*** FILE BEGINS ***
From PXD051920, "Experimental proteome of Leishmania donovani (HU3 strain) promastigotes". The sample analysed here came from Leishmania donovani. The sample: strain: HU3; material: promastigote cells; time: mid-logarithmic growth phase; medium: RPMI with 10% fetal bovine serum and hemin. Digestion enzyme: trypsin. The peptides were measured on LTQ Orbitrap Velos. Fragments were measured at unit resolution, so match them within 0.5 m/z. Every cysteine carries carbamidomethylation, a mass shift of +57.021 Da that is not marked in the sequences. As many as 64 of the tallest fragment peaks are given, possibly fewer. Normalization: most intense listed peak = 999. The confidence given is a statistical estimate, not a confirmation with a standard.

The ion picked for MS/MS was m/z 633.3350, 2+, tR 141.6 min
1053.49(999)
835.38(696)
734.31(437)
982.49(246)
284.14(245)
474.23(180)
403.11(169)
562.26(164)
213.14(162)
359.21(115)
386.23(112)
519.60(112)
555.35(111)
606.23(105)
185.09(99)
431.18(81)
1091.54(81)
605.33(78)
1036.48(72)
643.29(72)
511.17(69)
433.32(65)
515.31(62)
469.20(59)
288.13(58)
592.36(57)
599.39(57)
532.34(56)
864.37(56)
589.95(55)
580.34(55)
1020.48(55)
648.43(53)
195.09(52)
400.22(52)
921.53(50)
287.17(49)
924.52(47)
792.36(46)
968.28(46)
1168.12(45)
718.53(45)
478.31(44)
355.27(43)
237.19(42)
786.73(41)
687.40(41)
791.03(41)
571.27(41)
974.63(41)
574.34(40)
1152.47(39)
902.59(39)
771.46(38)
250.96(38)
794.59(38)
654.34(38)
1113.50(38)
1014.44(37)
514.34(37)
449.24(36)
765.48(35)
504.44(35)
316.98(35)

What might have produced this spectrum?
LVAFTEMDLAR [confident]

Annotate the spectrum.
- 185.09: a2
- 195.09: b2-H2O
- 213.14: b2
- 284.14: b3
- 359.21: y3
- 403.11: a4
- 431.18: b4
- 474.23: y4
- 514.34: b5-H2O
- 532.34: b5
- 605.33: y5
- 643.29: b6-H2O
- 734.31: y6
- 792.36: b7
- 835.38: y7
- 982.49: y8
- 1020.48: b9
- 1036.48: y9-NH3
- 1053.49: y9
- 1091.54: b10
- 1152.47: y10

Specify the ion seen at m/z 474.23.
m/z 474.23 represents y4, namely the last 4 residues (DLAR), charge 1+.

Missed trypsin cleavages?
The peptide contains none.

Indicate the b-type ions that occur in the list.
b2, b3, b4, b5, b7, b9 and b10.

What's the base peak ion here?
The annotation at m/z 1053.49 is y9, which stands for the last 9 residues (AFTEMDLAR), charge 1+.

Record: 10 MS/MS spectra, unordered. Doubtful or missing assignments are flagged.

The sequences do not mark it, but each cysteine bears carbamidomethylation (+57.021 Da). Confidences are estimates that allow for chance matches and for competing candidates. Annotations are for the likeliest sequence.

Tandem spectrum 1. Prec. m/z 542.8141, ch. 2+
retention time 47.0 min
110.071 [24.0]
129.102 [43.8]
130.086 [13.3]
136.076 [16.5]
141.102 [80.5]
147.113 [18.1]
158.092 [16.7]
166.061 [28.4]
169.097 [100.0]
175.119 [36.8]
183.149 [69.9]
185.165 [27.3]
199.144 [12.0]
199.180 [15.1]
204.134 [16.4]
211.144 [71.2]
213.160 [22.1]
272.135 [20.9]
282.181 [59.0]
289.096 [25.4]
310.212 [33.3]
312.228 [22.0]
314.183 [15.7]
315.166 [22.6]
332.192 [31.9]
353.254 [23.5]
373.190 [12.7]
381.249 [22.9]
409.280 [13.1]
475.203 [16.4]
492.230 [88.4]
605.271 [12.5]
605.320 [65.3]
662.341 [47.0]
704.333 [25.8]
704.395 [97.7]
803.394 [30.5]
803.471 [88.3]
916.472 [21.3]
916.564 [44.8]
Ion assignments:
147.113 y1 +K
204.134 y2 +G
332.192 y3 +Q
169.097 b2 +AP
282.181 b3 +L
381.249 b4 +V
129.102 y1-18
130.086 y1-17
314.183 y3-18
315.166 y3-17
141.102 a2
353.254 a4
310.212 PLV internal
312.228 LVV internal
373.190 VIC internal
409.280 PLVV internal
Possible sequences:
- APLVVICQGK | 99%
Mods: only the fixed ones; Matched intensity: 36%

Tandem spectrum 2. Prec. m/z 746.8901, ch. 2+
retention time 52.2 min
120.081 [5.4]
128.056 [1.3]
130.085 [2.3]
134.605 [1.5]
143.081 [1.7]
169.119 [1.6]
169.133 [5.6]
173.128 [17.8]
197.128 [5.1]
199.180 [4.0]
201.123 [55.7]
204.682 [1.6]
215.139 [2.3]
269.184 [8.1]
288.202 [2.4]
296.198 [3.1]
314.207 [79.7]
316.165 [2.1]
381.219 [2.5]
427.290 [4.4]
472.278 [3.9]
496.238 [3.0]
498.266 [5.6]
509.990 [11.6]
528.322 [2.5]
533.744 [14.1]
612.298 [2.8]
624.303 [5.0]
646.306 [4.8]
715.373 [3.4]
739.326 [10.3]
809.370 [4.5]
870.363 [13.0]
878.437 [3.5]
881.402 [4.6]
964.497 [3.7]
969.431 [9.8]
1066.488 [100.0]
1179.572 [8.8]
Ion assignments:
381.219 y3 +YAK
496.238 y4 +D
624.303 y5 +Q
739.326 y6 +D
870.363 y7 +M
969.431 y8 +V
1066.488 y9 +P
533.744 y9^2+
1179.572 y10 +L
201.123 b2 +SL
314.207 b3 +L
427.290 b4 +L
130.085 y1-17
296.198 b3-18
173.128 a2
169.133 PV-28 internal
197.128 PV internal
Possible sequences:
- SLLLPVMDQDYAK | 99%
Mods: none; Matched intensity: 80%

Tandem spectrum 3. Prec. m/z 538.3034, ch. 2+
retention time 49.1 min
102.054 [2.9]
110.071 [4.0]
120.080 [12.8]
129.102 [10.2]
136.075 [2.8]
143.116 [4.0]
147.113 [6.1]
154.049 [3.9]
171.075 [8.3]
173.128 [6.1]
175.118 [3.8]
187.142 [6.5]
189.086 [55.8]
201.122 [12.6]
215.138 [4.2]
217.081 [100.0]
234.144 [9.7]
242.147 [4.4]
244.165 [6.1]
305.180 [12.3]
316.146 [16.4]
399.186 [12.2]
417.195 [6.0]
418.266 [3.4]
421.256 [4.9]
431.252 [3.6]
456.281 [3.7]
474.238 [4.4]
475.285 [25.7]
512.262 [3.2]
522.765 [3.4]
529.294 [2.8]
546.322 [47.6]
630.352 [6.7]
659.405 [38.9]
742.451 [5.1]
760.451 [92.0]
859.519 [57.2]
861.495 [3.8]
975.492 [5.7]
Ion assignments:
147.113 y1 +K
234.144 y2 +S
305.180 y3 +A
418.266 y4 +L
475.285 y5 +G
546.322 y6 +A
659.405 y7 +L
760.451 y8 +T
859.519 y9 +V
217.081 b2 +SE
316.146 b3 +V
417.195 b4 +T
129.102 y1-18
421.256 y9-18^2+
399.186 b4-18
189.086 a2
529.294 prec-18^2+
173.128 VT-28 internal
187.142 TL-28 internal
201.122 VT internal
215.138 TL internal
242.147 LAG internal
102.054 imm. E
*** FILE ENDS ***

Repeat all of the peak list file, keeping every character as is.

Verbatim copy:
From PXD051920, "Experimental proteome of Leishmania donovani (HU3 strain) promastigotes". The sample analysed here came from Leishmania donovani. The sample: strain: HU3; material: promastigote cells; time: mid-logarithmic growth phase; medium: RPMI with 10% fetal bovine serum and hemin. Digestion enzyme: trypsin. The peptides were measured on LTQ Orbitrap Velos. Fragments were measured at unit resolution, so match them within 0.5 m/z. Every cysteine carries carbamidomethylation, a mass shift of +57.021 Da that is not marked in the sequences. As many as 64 of the tallest fragment peaks are given, possibly fewer. Normalization: most intense listed peak = 999. The confidence given is a statistical estimate, not a confirmation with a standard.

The ion picked for MS/MS was m/z 633.3350, 2+, tR 141.6 min
1053.49(999)
835.38(696)
734.31(437)
982.49(246)
284.14(245)
474.23(180)
403.11(169)
562.26(164)
213.14(162)
359.21(115)
386.23(112)
519.60(112)
555.35(111)
606.23(105)
185.09(99)
431.18(81)
1091.54(81)
605.33(78)
1036.48(72)
643.29(72)
511.17(69)
433.32(65)
515.31(62)
469.20(59)
288.13(58)
592.36(57)
599.39(57)
532.34(56)
864.37(56)
589.95(55)
580.34(55)
1020.48(55)
648.43(53)
195.09(52)
400.22(52)
921.53(50)
287.17(49)
924.52(47)
792.36(46)
968.28(46)
1168.12(45)
718.53(45)
478.31(44)
355.27(43)
237.19(42)
786.73(41)
687.40(41)
791.03(41)
571.27(41)
974.63(41)
574.34(40)
1152.47(39)
902.59(39)
771.46(38)
250.96(38)
794.59(38)
654.34(38)
1113.50(38)
1014.44(37)
514.34(37)
449.24(36)
765.48(35)
504.44(35)
316.98(35)

What might have produced this spectrum?
LVAFTEMDLAR [confident]

Annotate the spectrum.
- 185.09: a2
- 195.09: b2-H2O
- 213.14: b2
- 284.14: b3
- 359.21: y3
- 403.11: a4
- 431.18: b4
- 474.23: y4
- 514.34: b5-H2O
- 532.34: b5
- 605.33: y5
- 643.29: b6-H2O
- 734.31: y6
- 792.36: b7
- 835.38: y7
- 982.49: y8
- 1020.48: b9
- 1036.48: y9-NH3
- 1053.49: y9
- 1091.54: b10
- 1152.47: y10

Specify the ion seen at m/z 474.23.
m/z 474.23 represents y4, namely the last 4 residues (DLAR), charge 1+.

Missed trypsin cleavages?
The peptide contains none.

Indicate the b-type ions that occur in the list.
b2, b3, b4, b5, b7, b9 and b10.

What's the base peak ion here?
The annotation at m/z 1053.49 is y9, which stands for the last 9 residues (AFTEMDLAR), charge 1+.

Record: 10 MS/MS spectra, unordered. Doubtful or missing assignments are flagged.

The sequences do not mark it, but each cysteine bears carbamidomethylation (+57.021 Da). Confidences are estimates that allow for chance matches and for competing candidates. Annotations are for the likeliest sequence.

Tandem spectrum 1. Prec. m/z 542.8141, ch. 2+
retention time 47.0 min
110.071 [24.0]
129.102 [43.8]
130.086 [13.3]
136.076 [16.5]
141.102 [80.5]
147.113 [18.1]
158.092 [16.7]
166.061 [28.4]
169.097 [100.0]
175.119 [36.8]
183.149 [69.9]
185.165 [27.3]
199.144 [12.0]
199.180 [15.1]
204.134 [16.4]
211.144 [71.2]
213.160 [22.1]
272.135 [20.9]
282.181 [59.0]
289.096 [25.4]
310.212 [33.3]
312.228 [22.0]
314.183 [15.7]
315.166 [22.6]
332.192 [31.9]
353.254 [23.5]
373.190 [12.7]
381.249 [22.9]
409.280 [13.1]
475.203 [16.4]
492.230 [88.4]
605.271 [12.5]
605.320 [65.3]
662.341 [47.0]
704.333 [25.8]
704.395 [97.7]
803.394 [30.5]
803.471 [88.3]
916.472 [21.3]
916.564 [44.8]
Ion assignments:
147.113 y1 +K
204.134 y2 +G
332.192 y3 +Q
169.097 b2 +AP
282.181 b3 +L
381.249 b4 +V
129.102 y1-18
130.086 y1-17
314.183 y3-18
315.166 y3-17
141.102 a2
353.254 a4
310.212 PLV internal
312.228 LVV internal
373.190 VIC internal
409.280 PLVV internal
Possible sequences:
- APLVVICQGK | 99%
Mods: only the fixed ones; Matched intensity: 36%

Tandem spectrum 2. Prec. m/z 746.8901, ch. 2+
retention time 52.2 min
120.081 [5.4]
128.056 [1.3]
130.085 [2.3]
134.605 [1.5]
143.081 [1.7]
169.119 [1.6]
169.133 [5.6]
173.128 [17.8]
197.128 [5.1]
199.180 [4.0]
201.123 [55.7]
204.682 [1.6]
215.139 [2.3]
269.184 [8.1]
288.202 [2.4]
296.198 [3.1]
314.207 [79.7]
316.165 [2.1]
381.219 [2.5]
427.290 [4.4]
472.278 [3.9]
496.238 [3.0]
498.266 [5.6]
509.990 [11.6]
528.322 [2.5]
533.744 [14.1]
612.298 [2.8]
624.303 [5.0]
646.306 [4.8]
715.373 [3.4]
739.326 [10.3]
809.370 [4.5]
870.363 [13.0]
878.437 [3.5]
881.402 [4.6]
964.497 [3.7]
969.431 [9.8]
1066.488 [100.0]
1179.572 [8.8]
Ion assignments:
381.219 y3 +YAK
496.238 y4 +D
624.303 y5 +Q
739.326 y6 +D
870.363 y7 +M
969.431 y8 +V
1066.488 y9 +P
533.744 y9^2+
1179.572 y10 +L
201.123 b2 +SL
314.207 b3 +L
427.290 b4 +L
130.085 y1-17
296.198 b3-18
173.128 a2
169.133 PV-28 internal
197.128 PV internal
Possible sequences:
- SLLLPVMDQDYAK | 99%
Mods: none; Matched intensity: 80%

Tandem spectrum 3. Prec. m/z 538.3034, ch. 2+
retention time 49.1 min
102.054 [2.9]
110.071 [4.0]
120.080 [12.8]
129.102 [10.2]
136.075 [2.8]
143.116 [4.0]
147.113 [6.1]
154.049 [3.9]
171.075 [8.3]
173.128 [6.1]
175.118 [3.8]
187.142 [6.5]
189.086 [55.8]
201.122 [12.6]
215.138 [4.2]
217.081 [100.0]
234.144 [9.7]
242.147 [4.4]
244.165 [6.1]
305.180 [12.3]
316.146 [16.4]
399.186 [12.2]
417.195 [6.0]
418.266 [3.4]
421.256 [4.9]
431.252 [3.6]
456.281 [3.7]
474.238 [4.4]
475.285 [25.7]
512.262 [3.2]
522.765 [3.4]
529.294 [2.8]
546.322 [47.6]
630.352 [6.7]
659.405 [38.9]
742.451 [5.1]
760.451 [92.0]
859.519 [57.2]
861.495 [3.8]
975.492 [5.7]
Ion assignments:
147.113 y1 +K
234.144 y2 +S
305.180 y3 +A
418.266 y4 +L
475.285 y5 +G
546.322 y6 +A
659.405 y7 +L
760.451 y8 +T
859.519 y9 +V
217.081 b2 +SE
316.146 b3 +V
417.195 b4 +T
129.102 y1-18
421.256 y9-18^2+
399.186 b4-18
189.086 a2
529.294 prec-18^2+
173.128 VT-28 internal
187.142 TL-28 internal
201.122 VT internal
215.138 TL internal
242.147 LAG internal
102.054 imm. E